– Contact Printing frame. Clip frames will work too or any piece of glass + pegs to flatten transparencies against the leaf.
– Sunlight. You can’t use a UV lamp
– Plant leaf
– Copper sulphate
– Distilled water
– Scale
– Plastic teaspoon
– Measuring jug
– Developing tray
– Digital Transfer film.
– Printer
– Gloves


Aspidistra (Normally called cast iron plant, and it will take about 3 weeks to print. However, it’s the most archival plant)
Colocasia (Exposure times of about 4 – 6 hours on a sunny bright summer day)
Hosta (Exposure times of about 4 – 6 hours on a sunny bright summer day)
Alocasia (Exposure times of about 4 – 6 hours on a sunny bright summer day)

Use: green flat leaves from shadow tropical plants with no patterns. Araceae normally works very well.

Avoid: Evergreen plants and variegatas and some of the families described below.

Spathiphyllum- Also known as Peace lily. This plant belongs to the Araceae family, which is often very appropriate for chlorophyll printing. Its big green flat leaves, which might occasionally turn yellow, made me believe this lily was perfect to work with. However, the outcome was really disappointing. First of all, it takes a lot of time to get any outcome with this plant,  and then, the resulting prints, lack of contrast and definition.

Philodendron imperial- Philodendros are a dysfunctional family. While some of them are absolutely fantastic for this process such as philodendron selloum and philodendron giganteum, the royal branch from this family are terrible for chlorophyll printing; avoid using philodendron imperial and pink princess.  Climbing philodendros are also pretty bad, including scandens and elongatum.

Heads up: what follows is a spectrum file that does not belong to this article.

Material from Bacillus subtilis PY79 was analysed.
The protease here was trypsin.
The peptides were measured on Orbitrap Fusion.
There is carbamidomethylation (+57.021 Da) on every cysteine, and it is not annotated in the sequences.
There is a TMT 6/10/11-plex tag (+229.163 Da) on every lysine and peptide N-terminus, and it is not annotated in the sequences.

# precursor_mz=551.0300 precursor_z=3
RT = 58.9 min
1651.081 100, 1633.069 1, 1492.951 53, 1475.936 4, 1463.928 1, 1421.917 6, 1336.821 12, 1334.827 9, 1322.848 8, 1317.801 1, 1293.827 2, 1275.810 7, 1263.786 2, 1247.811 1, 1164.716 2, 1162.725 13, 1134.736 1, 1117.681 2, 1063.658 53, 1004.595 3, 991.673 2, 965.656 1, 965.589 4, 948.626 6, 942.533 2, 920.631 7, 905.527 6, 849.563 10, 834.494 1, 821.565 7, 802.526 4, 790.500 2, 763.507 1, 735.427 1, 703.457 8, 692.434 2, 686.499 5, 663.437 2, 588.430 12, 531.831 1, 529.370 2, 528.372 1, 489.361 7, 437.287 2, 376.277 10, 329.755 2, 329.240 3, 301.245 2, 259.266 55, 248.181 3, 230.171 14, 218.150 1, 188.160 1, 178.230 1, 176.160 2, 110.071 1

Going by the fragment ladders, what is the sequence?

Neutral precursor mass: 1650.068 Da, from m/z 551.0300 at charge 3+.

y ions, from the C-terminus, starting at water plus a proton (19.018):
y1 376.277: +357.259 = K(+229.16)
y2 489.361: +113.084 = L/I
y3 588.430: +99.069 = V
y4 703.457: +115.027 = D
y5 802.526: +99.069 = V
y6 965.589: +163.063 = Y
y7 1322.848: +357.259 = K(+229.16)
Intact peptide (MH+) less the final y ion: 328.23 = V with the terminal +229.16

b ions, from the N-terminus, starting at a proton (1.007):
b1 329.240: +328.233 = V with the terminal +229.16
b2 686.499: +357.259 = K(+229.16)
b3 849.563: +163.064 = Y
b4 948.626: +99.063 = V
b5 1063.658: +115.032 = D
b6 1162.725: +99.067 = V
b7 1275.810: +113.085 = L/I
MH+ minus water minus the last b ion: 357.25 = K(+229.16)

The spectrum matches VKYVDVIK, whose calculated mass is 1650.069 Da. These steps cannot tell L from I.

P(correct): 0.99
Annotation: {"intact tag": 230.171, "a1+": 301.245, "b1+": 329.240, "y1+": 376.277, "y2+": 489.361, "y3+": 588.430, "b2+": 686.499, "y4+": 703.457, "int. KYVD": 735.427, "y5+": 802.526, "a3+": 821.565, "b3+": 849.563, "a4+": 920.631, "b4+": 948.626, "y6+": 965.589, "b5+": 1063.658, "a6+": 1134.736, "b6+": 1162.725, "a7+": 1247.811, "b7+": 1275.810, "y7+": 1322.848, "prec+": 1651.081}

Devil’s Ivy –   Ivy tends to work very well for chlorophyll printing.  You might be able to get a quite good print in 2 Summer sunny days. Its green flat leaves are very convenient. It is very easy to source Ivy leaves from the streets and I used to think Ivy was the most convenient plant for the process until I came across the Devil’s variety. It just doesn’t work at all!




This blog post is about 2 things that didn’t work. Realising that I could cook the leaf instead of forcing a pigment change had a very strong impact on my research.

I hope you enjoy my archive of failures and that it saves you some time if you decide to practice this process. Enjoy!


UV lamps

UV lamps release very little light compared to the Sun, and they mainly release UVA light. In order to force a pigment change on a leaf, one needs UVB light mainly as well as large amounts of visible light. If you use a UV lamp, it will cook your leaf, as these lamps release much more heat than light!

Black back printing frame

The majority of the photographers working with printing process use printing frames with black backs.  It doesn’t work for this process as it helps to raise the temperature, and again it will cook the leaf in your printing frame rather than bleaching it!

I hope sharing my research journey with you was useful and encouraging :)


Yesterday’s workshop was attended by 300+ people. 226 people view the workshop on Facebook and 90 people view on Instagram!

Thank you all, I hope it encouraged you to try this organic photographic process!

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